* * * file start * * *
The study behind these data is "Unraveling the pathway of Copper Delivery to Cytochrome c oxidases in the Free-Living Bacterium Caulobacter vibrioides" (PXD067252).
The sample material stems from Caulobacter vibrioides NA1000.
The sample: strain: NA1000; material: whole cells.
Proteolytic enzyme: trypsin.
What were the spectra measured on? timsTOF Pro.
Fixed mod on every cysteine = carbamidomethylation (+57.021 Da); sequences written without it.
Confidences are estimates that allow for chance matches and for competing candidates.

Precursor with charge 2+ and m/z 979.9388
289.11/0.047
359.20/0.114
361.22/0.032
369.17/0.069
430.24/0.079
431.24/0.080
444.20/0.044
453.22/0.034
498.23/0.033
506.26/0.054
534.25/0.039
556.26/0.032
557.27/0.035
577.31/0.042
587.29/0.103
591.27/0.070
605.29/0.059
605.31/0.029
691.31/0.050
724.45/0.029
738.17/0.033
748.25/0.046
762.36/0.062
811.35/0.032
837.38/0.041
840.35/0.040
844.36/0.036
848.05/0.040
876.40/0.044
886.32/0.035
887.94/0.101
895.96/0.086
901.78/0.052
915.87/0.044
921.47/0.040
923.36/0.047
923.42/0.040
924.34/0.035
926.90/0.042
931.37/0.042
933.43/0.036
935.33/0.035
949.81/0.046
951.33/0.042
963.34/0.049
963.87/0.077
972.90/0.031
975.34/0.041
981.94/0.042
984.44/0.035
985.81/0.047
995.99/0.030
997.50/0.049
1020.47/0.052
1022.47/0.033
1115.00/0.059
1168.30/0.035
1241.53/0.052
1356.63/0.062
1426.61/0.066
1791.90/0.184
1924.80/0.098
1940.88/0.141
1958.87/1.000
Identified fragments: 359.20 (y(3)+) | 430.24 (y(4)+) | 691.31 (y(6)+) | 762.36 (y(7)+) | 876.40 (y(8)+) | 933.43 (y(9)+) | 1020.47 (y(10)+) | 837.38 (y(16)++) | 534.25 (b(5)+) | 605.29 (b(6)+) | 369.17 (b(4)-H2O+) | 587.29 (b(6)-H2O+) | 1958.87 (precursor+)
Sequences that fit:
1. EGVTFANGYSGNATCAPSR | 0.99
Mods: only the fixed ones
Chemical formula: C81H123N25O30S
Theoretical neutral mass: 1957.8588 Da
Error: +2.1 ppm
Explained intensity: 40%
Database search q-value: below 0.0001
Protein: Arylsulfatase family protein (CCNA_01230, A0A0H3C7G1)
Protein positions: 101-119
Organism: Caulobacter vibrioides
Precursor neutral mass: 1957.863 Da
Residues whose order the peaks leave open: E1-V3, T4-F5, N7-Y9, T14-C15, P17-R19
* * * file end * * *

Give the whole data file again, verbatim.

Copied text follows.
The study behind these data is "Unraveling the pathway of Copper Delivery to Cytochrome c oxidases in the Free-Living Bacterium Caulobacter vibrioides" (PXD067252).
The sample material stems from Caulobacter vibrioides NA1000.
The sample: strain: NA1000; material: whole cells.
Proteolytic enzyme: trypsin.
What were the spectra measured on? timsTOF Pro.
Fixed mod on every cysteine = carbamidomethylation (+57.021 Da); sequences written without it.
Confidences are estimates that allow for chance matches and for competing candidates.

Precursor with charge 2+ and m/z 979.9388
289.11/0.047
359.20/0.114
361.22/0.032
369.17/0.069
430.24/0.079
431.24/0.080
444.20/0.044
453.22/0.034
498.23/0.033
506.26/0.054
534.25/0.039
556.26/0.032
557.27/0.035
577.31/0.042
587.29/0.103
591.27/0.070
605.29/0.059
605.31/0.029
691.31/0.050
724.45/0.029
738.17/0.033
748.25/0.046
762.36/0.062
811.35/0.032
837.38/0.041
840.35/0.040
844.36/0.036
848.05/0.040
876.40/0.044
886.32/0.035
887.94/0.101
895.96/0.086
901.78/0.052
915.87/0.044
921.47/0.040
923.36/0.047
923.42/0.040
924.34/0.035
926.90/0.042
931.37/0.042
933.43/0.036
935.33/0.035
949.81/0.046
951.33/0.042
963.34/0.049
963.87/0.077
972.90/0.031
975.34/0.041
981.94/0.042
984.44/0.035
985.81/0.047
995.99/0.030
997.50/0.049
1020.47/0.052
1022.47/0.033
1115.00/0.059
1168.30/0.035
1241.53/0.052
1356.63/0.062
1426.61/0.066
1791.90/0.184
1924.80/0.098
1940.88/0.141
1958.87/1.000
Identified fragments: 359.20 (y(3)+) | 430.24 (y(4)+) | 691.31 (y(6)+) | 762.36 (y(7)+) | 876.40 (y(8)+) | 933.43 (y(9)+) | 1020.47 (y(10)+) | 837.38 (y(16)++) | 534.25 (b(5)+) | 605.29 (b(6)+) | 369.17 (b(4)-H2O+) | 587.29 (b(6)-H2O+) | 1958.87 (precursor+)
Sequences that fit:
1. EGVTFANGYSGNATCAPSR | 0.99
Mods: only the fixed ones
Chemical formula: C81H123N25O30S
Theoretical neutral mass: 1957.8588 Da
Error: +2.1 ppm
Explained intensity: 40%
Database search q-value: below 0.0001
Protein: Arylsulfatase family protein (CCNA_01230, A0A0H3C7G1)
Protein positions: 101-119
Organism: Caulobacter vibrioides
Precursor neutral mass: 1957.863 Da
Residues whose order the peaks leave open: E1-V3, T4-F5, N7-Y9, T14-C15, P17-R19